I see it year after year in the Extension Office: Clients come in wondering what to do about their tomatoes or peppers that are being laid to waste by disease. Many times, the problem in question is part of fungal diseases that can occur. Other times the problem is what is called blossom end rot.
Once every five years, farmers get a chance to be counted through the national Census of Agriculture. As more and more people leave the farm and choose to do something different, the census proves to be an important tool to account for this ever-shrinking population.
Here in Hall County people are generally very passionate about their lawns. Many want a nice turfed area, even under trees. But sometimes that reality is harder to come by even when everything has been planned out perfectly.
Many times in the office, I receive phone calls or walk-ins from people who want to do something productive with their property. Generally, these people have 10 to 20 acres of land and want to put some of it into production, say small fruits.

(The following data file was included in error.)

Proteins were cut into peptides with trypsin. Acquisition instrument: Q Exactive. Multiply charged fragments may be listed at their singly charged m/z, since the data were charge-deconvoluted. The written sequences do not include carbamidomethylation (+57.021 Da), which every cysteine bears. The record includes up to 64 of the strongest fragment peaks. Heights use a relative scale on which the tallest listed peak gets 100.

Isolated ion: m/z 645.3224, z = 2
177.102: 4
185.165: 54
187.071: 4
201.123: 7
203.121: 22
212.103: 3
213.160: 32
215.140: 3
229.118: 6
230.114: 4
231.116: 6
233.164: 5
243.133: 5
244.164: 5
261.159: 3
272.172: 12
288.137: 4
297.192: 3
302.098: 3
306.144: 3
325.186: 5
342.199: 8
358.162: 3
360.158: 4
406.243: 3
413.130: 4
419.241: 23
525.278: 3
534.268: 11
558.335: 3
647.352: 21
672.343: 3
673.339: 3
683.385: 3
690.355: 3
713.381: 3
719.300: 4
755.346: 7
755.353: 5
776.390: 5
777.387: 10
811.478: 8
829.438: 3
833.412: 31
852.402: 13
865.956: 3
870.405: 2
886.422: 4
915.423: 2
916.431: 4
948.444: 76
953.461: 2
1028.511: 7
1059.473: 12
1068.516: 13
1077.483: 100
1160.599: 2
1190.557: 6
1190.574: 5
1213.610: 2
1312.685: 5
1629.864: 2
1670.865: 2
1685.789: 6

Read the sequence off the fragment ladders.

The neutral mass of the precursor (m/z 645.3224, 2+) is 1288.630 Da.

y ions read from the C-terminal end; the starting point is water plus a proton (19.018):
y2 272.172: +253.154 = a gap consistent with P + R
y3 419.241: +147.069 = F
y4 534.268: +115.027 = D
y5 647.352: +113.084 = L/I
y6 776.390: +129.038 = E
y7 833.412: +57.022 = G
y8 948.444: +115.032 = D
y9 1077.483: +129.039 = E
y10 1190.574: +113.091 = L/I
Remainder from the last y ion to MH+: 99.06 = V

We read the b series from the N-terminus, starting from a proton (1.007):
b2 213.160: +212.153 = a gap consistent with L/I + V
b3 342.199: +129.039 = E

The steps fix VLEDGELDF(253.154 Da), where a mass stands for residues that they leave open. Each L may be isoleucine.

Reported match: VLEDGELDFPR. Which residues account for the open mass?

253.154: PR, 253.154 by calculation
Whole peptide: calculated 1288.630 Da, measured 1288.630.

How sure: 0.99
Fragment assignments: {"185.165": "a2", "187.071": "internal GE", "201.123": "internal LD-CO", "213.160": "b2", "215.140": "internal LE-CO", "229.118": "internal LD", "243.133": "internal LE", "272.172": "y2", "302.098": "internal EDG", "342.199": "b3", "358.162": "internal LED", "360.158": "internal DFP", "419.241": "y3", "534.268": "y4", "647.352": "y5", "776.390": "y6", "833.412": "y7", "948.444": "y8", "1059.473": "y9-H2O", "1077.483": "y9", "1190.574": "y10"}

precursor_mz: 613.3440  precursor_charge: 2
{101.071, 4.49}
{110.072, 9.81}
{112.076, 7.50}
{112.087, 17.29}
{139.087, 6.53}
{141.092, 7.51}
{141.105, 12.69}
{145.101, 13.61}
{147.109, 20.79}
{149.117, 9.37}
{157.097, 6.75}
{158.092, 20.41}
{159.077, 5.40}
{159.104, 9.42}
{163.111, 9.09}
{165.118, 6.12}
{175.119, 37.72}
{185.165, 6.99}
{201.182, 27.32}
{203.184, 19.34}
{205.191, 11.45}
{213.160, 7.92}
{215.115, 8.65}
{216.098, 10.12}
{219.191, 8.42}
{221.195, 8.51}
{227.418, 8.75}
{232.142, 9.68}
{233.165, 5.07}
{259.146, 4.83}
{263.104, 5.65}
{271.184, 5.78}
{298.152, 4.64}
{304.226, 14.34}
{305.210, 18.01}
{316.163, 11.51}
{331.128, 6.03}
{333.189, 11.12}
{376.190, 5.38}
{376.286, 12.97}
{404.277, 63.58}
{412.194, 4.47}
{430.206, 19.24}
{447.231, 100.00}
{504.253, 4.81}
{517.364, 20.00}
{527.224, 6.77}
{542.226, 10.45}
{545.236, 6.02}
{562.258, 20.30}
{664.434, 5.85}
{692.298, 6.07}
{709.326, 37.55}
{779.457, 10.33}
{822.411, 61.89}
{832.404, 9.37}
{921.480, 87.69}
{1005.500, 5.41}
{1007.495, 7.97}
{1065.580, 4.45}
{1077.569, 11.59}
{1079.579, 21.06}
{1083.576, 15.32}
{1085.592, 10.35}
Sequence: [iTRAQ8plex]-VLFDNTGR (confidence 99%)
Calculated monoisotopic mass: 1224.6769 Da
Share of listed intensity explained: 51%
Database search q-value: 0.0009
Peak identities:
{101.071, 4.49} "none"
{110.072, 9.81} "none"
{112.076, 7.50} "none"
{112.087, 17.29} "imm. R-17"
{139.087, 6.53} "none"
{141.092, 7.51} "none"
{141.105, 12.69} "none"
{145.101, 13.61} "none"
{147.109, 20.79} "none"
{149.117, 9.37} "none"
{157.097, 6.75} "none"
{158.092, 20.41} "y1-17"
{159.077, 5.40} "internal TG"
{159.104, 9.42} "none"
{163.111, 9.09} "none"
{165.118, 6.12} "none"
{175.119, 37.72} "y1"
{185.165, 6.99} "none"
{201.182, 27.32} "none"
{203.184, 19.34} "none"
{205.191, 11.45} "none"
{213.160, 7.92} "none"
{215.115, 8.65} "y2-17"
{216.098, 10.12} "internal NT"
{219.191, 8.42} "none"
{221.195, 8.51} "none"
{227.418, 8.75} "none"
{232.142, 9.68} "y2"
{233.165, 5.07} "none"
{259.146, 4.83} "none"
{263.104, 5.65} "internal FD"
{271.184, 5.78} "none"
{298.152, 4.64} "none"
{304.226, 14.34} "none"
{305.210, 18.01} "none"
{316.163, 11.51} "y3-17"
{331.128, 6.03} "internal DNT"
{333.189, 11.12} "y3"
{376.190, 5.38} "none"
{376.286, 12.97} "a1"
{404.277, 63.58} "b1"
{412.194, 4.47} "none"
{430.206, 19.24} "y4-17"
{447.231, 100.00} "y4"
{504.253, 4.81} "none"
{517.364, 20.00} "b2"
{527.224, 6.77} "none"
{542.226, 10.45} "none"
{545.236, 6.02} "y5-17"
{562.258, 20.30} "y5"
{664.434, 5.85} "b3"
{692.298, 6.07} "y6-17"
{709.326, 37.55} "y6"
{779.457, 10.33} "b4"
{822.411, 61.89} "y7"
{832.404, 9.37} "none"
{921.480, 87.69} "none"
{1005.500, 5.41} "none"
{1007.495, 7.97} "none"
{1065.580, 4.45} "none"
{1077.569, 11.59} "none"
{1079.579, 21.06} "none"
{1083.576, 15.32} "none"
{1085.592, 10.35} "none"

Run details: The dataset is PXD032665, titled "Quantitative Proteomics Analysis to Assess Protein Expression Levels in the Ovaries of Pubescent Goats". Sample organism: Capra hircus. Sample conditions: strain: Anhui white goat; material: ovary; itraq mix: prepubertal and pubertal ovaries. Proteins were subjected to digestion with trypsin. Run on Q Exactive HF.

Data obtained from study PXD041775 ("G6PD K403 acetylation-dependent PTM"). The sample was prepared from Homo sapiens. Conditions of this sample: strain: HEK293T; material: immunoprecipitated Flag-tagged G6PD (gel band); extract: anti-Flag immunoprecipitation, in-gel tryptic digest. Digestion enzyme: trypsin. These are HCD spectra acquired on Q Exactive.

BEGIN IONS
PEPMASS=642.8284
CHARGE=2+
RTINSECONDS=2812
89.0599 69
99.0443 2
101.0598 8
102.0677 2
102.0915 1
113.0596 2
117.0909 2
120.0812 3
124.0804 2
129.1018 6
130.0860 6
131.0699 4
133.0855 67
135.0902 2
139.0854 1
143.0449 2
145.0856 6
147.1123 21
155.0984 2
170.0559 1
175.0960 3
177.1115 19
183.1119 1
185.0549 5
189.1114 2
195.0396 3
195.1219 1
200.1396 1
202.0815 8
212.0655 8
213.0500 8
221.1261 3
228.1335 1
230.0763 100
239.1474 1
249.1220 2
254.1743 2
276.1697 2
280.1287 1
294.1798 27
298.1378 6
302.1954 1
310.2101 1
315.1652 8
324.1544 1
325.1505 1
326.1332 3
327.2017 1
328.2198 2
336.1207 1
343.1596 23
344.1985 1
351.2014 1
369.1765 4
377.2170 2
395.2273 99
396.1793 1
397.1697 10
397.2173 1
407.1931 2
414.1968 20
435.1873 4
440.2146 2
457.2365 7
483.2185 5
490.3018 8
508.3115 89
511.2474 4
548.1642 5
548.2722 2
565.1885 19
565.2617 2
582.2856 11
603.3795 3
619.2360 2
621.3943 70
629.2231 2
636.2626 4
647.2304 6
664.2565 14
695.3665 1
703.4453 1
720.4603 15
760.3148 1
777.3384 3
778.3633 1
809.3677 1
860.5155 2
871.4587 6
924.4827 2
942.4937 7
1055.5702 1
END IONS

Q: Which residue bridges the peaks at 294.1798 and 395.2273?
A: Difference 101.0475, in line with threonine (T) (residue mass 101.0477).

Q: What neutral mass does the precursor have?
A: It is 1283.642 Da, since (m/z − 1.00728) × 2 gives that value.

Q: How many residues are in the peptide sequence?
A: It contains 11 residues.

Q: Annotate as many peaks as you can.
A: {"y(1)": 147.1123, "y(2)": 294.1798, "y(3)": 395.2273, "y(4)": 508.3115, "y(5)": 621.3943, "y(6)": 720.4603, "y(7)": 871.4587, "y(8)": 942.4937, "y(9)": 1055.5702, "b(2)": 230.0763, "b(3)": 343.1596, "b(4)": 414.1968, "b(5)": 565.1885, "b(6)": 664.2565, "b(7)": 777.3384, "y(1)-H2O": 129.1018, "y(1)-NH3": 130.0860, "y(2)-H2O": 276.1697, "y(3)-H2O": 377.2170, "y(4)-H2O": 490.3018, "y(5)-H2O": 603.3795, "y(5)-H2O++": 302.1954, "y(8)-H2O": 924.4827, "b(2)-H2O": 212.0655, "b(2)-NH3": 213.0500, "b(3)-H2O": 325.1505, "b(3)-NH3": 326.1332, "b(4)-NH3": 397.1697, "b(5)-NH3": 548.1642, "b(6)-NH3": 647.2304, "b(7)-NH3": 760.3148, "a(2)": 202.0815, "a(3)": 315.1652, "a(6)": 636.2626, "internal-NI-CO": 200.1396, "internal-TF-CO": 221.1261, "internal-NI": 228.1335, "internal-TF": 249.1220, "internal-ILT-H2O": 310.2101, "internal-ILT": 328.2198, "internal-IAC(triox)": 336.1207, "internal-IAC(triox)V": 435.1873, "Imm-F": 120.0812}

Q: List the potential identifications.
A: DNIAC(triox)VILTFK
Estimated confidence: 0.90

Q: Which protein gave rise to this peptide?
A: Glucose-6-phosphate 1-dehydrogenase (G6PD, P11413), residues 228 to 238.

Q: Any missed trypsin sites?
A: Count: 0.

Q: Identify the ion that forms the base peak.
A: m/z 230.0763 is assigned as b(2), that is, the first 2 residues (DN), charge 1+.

Throughout the year, I will have people call wanting planting advice. Typically they want to know what type of plant should be planted for their landscape. But I also get a lot of questions whether the time of year is right to plant.
I found an article discussing the global forest industry's recovery from the five-year economic recession that has plagued everyone. It was interesting to read and I thought to share it because this is something that I have discussed over Christmas with my brother-in-law. He works as a chemical engineer for a paper company and he was commenting that the industry, or at least his company, was doing well.
There is no reason to wait until spring to plant that special landscape tree. In Georgia, the dead of winter is not all that dead. During the winter, roots continue to grow as they really do not have a dormant period in Georgia.